The CSU professor says artificial intelligence can be good teachers of atmospheric science.
FORT COLLINS, Colorado – The science of weather forecasting is improving every year, but there are still so many mysteries to solve.
Elizabeth Barnes, a professor at Colorado State University (CSU), thinks some of those answers may come from artificial intelligence (AI), also known as machine learning. This is basically when a computer program makes a prediction based on patterns it finds in massive amounts of data.
“It can sort data much faster than we can, and in most cases it can do it better too,” Barnes said. “And sometimes it can even find relationships that we didn’t know existed. We can learn new science.”
Barnes said she was often impressed with the accuracy of an AI-based climate forecast, but was more interested in how the machine got that answer in the first place.
What Barnes and his collages are working on at CSU is called Explainable Artificial Intelligence (XAI). Barnes said it’s like breaking the lid on the so-called black box that seals the methods behind the machine.
“We take that forecast or that prediction, and the idea is that you feed that information back into your machine learning model,” Barnes said. “And that gives you a map of what was important to him making his decision. What ingredients were used.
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Barnes said the information roadmap has already led to a new understanding of the impact of ocean conditions on long-term weather more than a month in advance.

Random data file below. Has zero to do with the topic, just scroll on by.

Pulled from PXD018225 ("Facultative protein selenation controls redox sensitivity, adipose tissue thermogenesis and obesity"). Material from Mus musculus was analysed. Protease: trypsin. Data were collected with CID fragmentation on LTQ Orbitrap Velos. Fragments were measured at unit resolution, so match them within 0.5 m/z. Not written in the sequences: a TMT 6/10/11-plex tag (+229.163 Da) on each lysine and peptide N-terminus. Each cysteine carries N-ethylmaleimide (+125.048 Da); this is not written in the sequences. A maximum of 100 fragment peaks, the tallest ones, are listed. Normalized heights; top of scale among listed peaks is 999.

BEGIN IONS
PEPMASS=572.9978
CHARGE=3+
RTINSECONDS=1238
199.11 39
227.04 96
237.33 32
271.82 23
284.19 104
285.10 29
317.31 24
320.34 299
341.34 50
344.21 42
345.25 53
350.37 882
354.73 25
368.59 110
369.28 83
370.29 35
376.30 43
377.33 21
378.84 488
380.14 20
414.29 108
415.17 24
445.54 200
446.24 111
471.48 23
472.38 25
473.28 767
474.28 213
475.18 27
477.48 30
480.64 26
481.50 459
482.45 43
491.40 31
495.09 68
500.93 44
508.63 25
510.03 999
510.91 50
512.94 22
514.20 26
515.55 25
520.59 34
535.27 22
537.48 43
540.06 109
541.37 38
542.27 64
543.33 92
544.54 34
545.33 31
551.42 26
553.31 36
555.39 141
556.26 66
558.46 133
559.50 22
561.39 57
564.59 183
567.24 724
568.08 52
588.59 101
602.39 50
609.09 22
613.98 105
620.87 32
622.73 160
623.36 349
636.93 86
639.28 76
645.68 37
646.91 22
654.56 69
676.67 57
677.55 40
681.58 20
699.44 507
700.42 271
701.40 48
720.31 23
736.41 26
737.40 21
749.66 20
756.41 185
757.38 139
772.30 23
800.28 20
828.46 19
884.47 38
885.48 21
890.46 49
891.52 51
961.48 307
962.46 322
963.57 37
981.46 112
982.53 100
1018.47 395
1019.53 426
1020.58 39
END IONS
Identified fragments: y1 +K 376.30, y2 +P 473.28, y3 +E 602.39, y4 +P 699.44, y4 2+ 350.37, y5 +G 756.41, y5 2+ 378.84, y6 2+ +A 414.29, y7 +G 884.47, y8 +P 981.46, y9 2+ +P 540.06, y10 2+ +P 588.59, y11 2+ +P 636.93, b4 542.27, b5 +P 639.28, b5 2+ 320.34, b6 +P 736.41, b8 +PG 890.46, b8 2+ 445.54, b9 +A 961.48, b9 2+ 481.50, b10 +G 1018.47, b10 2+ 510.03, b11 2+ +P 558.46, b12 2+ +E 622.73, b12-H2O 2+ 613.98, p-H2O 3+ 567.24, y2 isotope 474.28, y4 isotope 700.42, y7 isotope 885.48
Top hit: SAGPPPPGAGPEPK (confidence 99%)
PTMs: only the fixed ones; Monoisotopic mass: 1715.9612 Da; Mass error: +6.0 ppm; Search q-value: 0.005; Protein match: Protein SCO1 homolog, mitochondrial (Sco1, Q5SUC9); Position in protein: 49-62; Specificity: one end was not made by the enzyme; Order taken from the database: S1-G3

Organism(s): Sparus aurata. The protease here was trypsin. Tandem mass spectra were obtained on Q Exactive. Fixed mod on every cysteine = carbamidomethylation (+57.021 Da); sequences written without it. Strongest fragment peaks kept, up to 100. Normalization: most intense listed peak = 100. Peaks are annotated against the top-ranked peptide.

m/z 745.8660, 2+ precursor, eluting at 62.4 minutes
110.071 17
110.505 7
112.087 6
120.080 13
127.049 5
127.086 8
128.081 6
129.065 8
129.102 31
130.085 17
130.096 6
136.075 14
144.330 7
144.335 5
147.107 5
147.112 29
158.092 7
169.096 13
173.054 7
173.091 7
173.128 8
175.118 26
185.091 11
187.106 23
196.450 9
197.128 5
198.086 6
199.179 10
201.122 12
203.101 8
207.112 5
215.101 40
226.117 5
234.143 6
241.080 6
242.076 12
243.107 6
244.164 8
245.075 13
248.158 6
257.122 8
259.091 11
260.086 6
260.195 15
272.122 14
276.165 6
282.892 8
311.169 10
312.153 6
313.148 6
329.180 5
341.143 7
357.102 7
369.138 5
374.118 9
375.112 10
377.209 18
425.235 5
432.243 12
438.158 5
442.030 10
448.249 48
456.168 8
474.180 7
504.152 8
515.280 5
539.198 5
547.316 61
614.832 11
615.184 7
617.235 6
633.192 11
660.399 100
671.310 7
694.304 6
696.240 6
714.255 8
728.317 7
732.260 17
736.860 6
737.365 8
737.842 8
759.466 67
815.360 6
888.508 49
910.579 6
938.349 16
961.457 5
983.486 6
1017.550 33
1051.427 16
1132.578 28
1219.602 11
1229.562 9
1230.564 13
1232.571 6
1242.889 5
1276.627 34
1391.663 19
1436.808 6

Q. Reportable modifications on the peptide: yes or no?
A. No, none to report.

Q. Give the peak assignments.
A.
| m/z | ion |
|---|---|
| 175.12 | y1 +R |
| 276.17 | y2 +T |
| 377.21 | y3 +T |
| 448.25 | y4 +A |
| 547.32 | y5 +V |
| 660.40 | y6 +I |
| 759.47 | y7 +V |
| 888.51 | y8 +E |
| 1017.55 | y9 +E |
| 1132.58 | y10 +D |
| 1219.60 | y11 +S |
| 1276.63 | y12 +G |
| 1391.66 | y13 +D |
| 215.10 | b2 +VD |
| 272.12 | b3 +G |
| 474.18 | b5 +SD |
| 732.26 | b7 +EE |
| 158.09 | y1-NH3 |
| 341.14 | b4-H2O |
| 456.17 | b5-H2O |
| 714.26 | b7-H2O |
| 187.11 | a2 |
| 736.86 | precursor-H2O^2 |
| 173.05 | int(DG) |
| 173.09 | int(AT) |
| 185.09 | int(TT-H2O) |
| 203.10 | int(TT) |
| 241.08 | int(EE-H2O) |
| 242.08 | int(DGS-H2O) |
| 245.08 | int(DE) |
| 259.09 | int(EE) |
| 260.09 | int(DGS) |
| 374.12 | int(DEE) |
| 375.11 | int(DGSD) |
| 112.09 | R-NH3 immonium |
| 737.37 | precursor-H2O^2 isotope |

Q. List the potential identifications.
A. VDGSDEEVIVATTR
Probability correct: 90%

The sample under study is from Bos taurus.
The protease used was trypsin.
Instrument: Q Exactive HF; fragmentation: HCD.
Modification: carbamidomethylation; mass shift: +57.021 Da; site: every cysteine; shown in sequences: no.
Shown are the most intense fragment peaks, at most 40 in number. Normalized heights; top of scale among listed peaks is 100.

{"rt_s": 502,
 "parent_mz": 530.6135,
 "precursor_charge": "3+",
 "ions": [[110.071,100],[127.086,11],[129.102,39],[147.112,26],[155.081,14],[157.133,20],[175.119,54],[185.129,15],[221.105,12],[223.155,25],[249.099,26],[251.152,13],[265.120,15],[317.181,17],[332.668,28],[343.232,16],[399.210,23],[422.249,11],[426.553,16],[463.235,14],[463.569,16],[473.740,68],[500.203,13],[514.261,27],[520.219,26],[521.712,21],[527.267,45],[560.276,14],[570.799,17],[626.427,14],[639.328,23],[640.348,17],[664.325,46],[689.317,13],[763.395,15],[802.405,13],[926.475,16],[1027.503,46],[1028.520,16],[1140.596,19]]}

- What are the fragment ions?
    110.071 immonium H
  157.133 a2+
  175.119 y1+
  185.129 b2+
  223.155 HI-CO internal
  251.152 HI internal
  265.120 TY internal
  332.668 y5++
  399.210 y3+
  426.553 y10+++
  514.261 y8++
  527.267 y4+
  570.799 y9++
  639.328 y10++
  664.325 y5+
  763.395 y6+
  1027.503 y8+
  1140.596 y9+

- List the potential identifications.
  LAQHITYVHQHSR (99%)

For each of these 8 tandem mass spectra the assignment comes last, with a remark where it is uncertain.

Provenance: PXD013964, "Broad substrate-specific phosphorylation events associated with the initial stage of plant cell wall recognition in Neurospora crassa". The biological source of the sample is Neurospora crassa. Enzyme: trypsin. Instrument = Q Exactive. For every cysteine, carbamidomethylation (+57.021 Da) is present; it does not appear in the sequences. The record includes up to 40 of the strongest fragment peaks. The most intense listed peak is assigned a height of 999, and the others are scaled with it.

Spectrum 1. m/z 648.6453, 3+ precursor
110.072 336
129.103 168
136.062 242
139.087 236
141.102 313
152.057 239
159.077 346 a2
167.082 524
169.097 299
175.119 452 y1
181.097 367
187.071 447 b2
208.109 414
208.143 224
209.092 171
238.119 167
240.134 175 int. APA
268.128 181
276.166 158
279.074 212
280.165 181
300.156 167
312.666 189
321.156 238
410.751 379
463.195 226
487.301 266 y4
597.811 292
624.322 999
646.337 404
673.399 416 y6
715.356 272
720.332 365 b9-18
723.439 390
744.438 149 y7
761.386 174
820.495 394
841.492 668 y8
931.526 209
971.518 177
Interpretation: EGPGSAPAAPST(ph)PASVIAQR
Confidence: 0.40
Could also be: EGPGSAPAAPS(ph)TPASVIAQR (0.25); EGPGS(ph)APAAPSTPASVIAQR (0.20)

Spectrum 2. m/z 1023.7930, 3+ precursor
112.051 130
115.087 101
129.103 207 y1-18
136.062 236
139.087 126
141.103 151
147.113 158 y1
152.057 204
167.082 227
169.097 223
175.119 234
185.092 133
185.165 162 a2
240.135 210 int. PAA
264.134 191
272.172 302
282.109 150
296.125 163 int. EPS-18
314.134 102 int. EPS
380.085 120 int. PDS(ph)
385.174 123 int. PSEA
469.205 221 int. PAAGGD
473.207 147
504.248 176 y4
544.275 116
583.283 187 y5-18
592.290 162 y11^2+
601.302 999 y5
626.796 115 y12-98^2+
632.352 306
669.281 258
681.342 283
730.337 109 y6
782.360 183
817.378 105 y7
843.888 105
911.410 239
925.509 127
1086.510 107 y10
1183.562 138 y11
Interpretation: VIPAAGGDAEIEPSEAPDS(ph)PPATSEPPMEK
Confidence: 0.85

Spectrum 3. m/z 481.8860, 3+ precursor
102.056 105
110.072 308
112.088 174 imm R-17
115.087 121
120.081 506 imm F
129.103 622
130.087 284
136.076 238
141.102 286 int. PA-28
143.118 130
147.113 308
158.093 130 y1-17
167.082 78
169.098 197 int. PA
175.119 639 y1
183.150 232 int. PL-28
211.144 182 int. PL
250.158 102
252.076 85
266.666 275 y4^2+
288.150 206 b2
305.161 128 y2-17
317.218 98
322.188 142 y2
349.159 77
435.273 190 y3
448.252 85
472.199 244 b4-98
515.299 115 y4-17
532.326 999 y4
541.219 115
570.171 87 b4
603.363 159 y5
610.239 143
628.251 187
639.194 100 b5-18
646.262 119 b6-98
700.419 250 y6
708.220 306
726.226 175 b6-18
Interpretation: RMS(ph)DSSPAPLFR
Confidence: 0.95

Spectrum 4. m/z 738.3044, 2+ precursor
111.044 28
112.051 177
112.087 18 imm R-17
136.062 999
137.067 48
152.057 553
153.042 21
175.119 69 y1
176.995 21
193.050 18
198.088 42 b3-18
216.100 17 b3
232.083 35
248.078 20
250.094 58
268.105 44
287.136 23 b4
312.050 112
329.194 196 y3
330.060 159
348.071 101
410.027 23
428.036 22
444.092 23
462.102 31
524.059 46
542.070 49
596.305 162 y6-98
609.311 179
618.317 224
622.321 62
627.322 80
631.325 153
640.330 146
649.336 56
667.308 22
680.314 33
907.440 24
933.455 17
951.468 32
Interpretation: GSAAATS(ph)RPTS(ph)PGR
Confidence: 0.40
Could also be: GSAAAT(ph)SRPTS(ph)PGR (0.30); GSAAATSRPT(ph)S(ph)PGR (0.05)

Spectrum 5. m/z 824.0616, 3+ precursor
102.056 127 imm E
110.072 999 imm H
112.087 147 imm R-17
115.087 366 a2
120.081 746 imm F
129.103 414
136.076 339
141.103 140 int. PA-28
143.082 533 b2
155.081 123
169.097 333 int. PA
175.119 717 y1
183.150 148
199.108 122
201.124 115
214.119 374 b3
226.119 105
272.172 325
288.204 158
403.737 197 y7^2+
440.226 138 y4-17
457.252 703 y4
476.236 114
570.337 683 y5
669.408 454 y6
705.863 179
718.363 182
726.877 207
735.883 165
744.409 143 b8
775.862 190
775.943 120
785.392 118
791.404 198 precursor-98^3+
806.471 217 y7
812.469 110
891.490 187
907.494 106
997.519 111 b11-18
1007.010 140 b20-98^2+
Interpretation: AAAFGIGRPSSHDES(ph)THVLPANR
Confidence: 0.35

“It also helps us learn more about our climate patterns,” Barnes said. “Inside the models, parts are actually replaced by machine learning algorithms to do a better job.”
Barnes said one of the beauties of machine learning is that you can keep the rules very simple and can use almost any kind of data, even maps, words and pictures instead of just numbers. and statistics.
This is a straightforward approach to data-driven prediction modeling; AI doesn’t need equations to find a solution. Unlike numerical weather prediction models which are a more physical approach. These models use things like Newtonian and thermodynamic equations to make a weather forecast.
“Machine learning tools allow us to be creative about how we do science,” Barnes said. “It allowed me to think about how I ask questions and what types of questions I ask, without barriers in the way that I think a lot of climate science had in the past.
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